Sunday, 18 August, 2019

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Property purchases are helping Aussies become healthier


Francis Floresca says he has a new spring in his step after losing nearly 30kg. Picture: Sam Ruttyn

Call it the real estate diet. Aussies are revealing there is an upside to the country’s expensive home prices: the extreme budgeting required to buy property is helping them lead healthier lives.

Many buyers are reporting they quit alcohol, lost weight or made other improvements to their lifestyle while scrimping together a home deposit, often with the original goal of saving money faster.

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First homebuyer Francis Floresca, 25, said he lost nearly 30kg on his path to buying an apartment in The Pavillions in Sydney Olympic Park after realising he could save money faster by adjusting his diet.

The high school English teacher said he had been eating himself out of house and home by tucking into kebabs and doughnuts every afternoon and his weight ballooned.

Floresca before his weight loss.

“I was wasting $10,000 a year on junk food and I weighed 116kg,” he said, adding that having a savings goal gave him the discipline needed to finally get himself into shape.

“I started to eat more at home and pack lunch once I realised how much I was spending eating out … I don’t think I would have saved fast enough without doing that,” Mr Floresca said.

By purchasing his one-bedroom unit off-the-plan through Mirvac’s Right Start program, Mr Floresca said he was also helped by having two savings goals.

The first was putting together a 5 per cent deposit upon purchase and the second was another 5 per cent when the property was built, which he said kept him from returning to bad eating habits.

“I feel so much better now. I was having trouble breathing and things feel so much easier,” Mr Floresca said.

Jason Rae, 32, said he went cold turkey on drinking over the six months before he purchased his Macquarie Park home last year to help save faster after realising it was his biggest expense. Now he seldom drinks.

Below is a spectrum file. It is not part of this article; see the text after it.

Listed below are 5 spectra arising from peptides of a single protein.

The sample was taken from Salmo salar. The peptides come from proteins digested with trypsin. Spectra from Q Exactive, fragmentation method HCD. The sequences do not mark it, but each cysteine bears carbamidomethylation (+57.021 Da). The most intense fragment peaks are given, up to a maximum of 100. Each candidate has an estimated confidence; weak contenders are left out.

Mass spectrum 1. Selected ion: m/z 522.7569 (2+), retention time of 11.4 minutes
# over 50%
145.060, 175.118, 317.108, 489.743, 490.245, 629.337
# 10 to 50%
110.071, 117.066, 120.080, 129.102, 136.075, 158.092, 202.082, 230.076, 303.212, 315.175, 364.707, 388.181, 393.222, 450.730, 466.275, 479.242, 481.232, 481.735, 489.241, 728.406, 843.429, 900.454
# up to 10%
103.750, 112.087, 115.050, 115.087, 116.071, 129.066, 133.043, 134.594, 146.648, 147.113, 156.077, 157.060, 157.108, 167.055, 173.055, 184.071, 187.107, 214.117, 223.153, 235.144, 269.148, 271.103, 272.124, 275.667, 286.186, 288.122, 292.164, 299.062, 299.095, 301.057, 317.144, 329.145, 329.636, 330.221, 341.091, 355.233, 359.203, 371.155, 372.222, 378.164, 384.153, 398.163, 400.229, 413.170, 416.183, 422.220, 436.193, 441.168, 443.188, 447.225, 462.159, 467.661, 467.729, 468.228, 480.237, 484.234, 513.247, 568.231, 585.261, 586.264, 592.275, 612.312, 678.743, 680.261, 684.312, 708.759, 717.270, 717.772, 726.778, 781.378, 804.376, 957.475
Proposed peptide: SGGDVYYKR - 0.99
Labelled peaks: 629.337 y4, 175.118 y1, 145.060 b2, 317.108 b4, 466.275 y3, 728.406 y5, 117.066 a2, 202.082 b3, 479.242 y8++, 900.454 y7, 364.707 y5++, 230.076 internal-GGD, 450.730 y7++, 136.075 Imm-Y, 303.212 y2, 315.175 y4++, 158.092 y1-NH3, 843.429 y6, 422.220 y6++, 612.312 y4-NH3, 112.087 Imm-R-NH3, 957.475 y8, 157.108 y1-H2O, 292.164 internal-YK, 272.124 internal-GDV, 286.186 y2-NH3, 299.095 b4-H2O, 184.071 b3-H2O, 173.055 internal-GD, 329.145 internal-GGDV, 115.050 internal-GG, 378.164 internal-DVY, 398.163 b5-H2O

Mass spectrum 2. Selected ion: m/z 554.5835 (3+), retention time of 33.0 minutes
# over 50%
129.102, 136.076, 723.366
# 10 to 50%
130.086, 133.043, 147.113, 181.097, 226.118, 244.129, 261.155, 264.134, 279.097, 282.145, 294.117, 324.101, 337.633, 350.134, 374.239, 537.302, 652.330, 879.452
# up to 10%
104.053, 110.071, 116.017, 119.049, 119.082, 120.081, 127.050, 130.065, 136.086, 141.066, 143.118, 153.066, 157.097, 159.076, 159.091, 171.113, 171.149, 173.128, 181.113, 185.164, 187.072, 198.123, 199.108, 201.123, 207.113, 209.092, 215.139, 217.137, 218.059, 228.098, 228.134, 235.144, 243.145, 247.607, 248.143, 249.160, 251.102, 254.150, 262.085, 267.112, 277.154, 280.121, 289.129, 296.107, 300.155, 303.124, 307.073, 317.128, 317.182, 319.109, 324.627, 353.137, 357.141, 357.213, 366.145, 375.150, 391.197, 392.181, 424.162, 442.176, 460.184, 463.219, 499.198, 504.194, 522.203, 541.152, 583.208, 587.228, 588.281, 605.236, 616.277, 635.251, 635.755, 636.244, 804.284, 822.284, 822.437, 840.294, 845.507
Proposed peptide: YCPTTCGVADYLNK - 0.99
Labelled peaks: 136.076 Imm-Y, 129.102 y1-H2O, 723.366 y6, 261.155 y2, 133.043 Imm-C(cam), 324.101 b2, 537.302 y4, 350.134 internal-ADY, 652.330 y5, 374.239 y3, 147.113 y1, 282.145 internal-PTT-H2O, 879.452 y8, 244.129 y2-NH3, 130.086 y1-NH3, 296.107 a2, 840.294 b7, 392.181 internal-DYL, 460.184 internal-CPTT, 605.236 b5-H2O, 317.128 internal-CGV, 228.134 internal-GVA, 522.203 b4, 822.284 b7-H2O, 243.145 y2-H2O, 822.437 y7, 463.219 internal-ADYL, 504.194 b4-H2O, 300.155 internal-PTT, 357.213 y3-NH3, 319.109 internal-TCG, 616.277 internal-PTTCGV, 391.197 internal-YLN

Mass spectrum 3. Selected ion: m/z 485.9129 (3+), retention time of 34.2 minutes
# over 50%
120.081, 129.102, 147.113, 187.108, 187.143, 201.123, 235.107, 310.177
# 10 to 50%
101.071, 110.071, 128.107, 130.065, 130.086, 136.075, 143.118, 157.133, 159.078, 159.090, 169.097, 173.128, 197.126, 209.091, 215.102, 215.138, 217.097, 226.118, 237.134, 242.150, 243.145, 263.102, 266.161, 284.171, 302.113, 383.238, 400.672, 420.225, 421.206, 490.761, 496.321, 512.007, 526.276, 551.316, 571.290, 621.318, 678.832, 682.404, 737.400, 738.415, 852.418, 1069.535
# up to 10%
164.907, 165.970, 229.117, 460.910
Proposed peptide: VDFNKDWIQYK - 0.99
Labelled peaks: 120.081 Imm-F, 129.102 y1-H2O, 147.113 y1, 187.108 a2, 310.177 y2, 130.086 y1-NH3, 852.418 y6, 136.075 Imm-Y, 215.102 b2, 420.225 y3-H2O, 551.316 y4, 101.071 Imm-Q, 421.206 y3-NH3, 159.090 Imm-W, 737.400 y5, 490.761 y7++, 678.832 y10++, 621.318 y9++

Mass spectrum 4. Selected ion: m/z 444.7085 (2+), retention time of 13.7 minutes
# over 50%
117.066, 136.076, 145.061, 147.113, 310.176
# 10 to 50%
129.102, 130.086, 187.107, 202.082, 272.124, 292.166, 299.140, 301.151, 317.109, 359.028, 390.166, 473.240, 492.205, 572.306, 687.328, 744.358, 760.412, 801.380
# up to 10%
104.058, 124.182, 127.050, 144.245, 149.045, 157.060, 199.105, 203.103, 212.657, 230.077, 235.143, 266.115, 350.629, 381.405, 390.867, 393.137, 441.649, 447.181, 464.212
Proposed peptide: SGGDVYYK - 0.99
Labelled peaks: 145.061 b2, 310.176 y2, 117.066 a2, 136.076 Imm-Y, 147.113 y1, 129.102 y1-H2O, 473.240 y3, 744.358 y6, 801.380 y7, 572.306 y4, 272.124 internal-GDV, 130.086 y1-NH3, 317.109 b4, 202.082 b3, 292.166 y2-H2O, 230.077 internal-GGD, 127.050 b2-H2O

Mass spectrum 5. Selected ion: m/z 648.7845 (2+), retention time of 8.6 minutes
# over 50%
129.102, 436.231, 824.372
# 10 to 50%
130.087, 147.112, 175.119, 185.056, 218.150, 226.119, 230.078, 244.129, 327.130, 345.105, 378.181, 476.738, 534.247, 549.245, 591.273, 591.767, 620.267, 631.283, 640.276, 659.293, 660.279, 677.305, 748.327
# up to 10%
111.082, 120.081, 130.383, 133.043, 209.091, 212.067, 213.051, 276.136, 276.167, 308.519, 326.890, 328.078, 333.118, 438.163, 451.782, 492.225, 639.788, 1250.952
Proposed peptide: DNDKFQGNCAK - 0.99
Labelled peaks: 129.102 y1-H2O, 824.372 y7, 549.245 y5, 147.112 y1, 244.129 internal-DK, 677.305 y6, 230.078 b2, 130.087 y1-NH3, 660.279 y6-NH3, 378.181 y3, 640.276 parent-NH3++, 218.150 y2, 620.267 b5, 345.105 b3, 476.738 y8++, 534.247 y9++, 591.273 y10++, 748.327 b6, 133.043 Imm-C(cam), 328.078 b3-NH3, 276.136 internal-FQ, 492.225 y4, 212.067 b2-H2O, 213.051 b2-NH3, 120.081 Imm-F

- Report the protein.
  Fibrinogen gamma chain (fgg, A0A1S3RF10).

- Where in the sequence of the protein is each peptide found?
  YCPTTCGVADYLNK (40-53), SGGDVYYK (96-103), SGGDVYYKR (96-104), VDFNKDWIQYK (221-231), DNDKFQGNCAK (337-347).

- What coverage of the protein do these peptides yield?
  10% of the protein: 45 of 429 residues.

“I was going out too much and it gets expensive,” he said. “Once you break the pattern it gets easier. I still enjoy a beer, but I don’t go out as much any more.”

Smartline mortgage expert Samantha Cranny said reducing or cutting out alcohol was becoming an increasingly popular way for home buyers to save faster.

Floresca purchased his home in Sydney Olympic Park.

She added that current buyers had more incentive to shape up than in years passed because banks were going through their expenditure with a fine tooth comb.

“We’ve seen lenders reject loan applications because they saw too many charges from pubs or bottle shops. When you pay by card, banks know exactly how much you spend on everything.”

Finder.com.au money expert Bessie Hassan said good financial decisions tended to have a knock-on effect for other habits.

“Step one in saving for a deposit usually involves a review of all your outgoings — which may motivate some to make better choices for their health and wealth, alike,” Ms Hassan said.

“If you put good plans in place for both your health and wealth — and stick to them — you can dramatically improve your personal situation.”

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